The Brown Bag event on January 20, 2010 was a resounding success. The event was held at Elliott Bay Books in historic Pioneer Square on a blustery Wednesday night. Over twenty five people were in attendance in the underground reading room of the expansive book store and the staff had to bring in extra chairs to accommodate all the participants.
The event was put on by a partnership of Sustainable Seattle's STARS program and Elliott Bay Books. The topic of discussion with author Jacqueline Powers was Transitioning to Green.
The book is all about making changes as home owners and to some extent renters to make the places we live more sustainable and green. Ms. Powers kept repeating the need to be "Green and Sustainable," numerous times as she sees the green movement as only the beginning. We cannot simply lower our amount of waste, but we must also gain some material benefit as well. People will do the right thing more often if they get something tangible in return.
Ms. Powers is an Interior Designer and General Contractor who was a member of the United States Green Building Council creators of the LEED certification awards. She talked about how as an interior designer she did not have the control necessary to insure that the materials being used in the homes were sustainable or from verifiable lands of origin. She realized that in order to be sure that the materials actually had the properties they claimed, she would have to be able to check the authenticity of said materials.
She launched into a review of her book Transitioning to Green with a caveat towards knowing where your building materials originate. One of the main problems that people have when they are remodelling is not knowing the origin of the materials. She suggested calling the manufacturers and requesting the certificates of authenticity especially for wood. Wood as a resource is going to be the most used material and the origin of the wood used in construction is one of the many reasons for deforestation of the tropical rain forest. It is important to make sure the wood is from the United States as it is from plantations that did not erase the carbon dumping rain forest to put in that extra porch.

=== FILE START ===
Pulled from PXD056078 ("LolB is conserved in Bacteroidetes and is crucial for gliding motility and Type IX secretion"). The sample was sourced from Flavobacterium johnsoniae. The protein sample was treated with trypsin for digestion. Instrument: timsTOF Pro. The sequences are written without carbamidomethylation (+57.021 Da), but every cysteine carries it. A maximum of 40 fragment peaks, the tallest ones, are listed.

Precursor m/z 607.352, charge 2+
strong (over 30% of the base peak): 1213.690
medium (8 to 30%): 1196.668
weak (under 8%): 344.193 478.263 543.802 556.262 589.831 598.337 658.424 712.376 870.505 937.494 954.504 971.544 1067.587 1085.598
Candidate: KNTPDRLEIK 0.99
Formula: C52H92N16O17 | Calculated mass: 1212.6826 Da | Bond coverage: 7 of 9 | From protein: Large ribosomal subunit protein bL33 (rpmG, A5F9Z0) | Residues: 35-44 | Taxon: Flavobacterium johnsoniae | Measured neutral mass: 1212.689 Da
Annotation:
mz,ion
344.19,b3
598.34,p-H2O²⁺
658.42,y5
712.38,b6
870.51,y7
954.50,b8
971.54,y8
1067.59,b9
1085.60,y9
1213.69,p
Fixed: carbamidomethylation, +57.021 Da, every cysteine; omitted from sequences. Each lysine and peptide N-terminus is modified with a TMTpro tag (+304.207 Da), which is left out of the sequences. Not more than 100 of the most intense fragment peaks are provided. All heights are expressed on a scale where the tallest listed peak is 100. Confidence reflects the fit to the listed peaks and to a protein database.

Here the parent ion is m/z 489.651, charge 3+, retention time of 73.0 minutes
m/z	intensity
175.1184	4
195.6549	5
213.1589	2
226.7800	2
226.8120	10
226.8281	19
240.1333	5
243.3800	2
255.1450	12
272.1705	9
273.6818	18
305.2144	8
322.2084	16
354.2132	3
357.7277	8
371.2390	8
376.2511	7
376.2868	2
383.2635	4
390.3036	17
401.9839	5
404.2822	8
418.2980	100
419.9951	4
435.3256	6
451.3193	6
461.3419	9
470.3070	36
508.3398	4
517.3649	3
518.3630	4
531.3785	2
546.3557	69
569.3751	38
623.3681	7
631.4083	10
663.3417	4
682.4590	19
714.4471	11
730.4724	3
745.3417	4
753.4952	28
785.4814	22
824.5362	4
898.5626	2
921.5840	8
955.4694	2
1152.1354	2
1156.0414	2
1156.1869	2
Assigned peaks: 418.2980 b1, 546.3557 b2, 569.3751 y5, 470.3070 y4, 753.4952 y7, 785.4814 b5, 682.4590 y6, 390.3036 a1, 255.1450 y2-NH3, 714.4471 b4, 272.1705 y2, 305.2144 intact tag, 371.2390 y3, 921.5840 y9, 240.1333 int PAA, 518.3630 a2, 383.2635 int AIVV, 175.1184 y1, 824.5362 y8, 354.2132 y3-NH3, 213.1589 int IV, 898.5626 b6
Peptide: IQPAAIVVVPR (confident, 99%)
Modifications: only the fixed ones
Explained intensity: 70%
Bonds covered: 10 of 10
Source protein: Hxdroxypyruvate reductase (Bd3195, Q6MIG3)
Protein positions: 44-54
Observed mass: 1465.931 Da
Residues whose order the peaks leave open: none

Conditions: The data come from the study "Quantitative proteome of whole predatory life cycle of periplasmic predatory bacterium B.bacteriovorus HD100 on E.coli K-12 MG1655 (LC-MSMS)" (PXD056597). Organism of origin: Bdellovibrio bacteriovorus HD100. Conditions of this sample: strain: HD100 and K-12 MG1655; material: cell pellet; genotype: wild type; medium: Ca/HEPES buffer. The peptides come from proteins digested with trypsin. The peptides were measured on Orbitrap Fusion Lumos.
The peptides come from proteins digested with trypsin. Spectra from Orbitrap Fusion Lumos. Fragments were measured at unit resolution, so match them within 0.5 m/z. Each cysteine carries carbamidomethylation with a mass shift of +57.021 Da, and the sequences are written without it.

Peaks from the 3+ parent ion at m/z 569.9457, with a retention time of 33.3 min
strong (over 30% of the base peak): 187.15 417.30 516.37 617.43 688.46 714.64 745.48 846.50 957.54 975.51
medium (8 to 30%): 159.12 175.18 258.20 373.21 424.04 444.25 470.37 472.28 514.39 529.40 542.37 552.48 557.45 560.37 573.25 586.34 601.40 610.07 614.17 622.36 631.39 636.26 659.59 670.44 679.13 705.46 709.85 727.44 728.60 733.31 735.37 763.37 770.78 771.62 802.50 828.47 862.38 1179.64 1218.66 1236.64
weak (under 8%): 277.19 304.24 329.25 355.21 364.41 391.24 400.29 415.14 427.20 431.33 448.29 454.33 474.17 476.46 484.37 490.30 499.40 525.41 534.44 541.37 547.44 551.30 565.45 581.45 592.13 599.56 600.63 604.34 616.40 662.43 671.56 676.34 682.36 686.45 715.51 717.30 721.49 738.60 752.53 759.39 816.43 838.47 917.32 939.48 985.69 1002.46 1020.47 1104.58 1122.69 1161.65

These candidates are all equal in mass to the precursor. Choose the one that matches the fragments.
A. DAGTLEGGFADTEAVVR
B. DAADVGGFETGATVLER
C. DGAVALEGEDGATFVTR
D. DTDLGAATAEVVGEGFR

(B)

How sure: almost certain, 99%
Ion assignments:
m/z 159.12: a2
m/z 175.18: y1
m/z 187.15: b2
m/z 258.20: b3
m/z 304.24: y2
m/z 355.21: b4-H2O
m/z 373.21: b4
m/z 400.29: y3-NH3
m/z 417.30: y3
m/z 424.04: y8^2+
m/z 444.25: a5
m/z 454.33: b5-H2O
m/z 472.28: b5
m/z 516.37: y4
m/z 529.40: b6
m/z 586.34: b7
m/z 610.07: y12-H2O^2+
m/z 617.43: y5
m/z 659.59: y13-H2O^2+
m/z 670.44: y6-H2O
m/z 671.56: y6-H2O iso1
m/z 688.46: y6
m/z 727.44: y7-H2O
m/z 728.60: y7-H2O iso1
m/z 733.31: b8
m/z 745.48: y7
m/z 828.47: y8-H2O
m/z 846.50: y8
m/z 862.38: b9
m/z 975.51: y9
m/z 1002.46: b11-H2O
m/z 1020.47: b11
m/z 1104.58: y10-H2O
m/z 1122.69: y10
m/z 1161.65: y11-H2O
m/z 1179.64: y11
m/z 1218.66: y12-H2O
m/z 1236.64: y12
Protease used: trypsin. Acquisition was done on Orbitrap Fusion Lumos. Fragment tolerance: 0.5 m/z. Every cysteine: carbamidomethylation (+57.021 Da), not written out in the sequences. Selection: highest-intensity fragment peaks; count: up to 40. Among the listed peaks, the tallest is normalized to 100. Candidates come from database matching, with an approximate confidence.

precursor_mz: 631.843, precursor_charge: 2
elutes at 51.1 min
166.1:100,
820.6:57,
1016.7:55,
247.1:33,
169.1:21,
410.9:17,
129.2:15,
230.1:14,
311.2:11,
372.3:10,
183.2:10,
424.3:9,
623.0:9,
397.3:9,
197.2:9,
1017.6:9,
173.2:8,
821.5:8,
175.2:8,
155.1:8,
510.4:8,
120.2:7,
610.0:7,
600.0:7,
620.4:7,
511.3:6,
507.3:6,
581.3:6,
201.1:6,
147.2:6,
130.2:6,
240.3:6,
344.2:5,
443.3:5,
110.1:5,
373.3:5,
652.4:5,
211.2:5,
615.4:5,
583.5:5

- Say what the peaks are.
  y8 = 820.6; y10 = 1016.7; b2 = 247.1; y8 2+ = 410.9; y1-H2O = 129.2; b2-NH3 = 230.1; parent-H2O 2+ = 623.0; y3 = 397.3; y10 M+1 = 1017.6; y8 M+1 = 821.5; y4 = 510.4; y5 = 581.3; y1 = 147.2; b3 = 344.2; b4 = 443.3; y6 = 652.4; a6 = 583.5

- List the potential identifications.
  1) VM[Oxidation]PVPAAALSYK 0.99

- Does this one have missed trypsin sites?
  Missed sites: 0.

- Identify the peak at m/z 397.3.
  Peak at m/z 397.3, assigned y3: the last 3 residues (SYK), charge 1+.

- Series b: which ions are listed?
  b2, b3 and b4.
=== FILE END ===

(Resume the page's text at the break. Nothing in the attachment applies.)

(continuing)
The audience had a chance to ask questions and most were about different materials she would recommend for various projects. One man asked about insulation and the response was unexpected, "Fiberglass, spray soy, caster bean foam and shredded blue jeans." The follow up questions about the use of former linens as insulation was expected and Ms. Powers went on to elaborate that shredded blue jeans are recycled material and useful for closing up the inevitable gaps when using traditional fiber glass insulation.
After the event was over Ms. Powers stayed on to chat and answer more informal questions and sign copies of her book, which she had for sale in a neat stack to her right. Many people stayed after small talking and networking and the evaluations of the event were positive.
Our next event is the first annual Environmental Film Festival on February 11, 2010. Be sure to mark your calendars for this mind expanding event.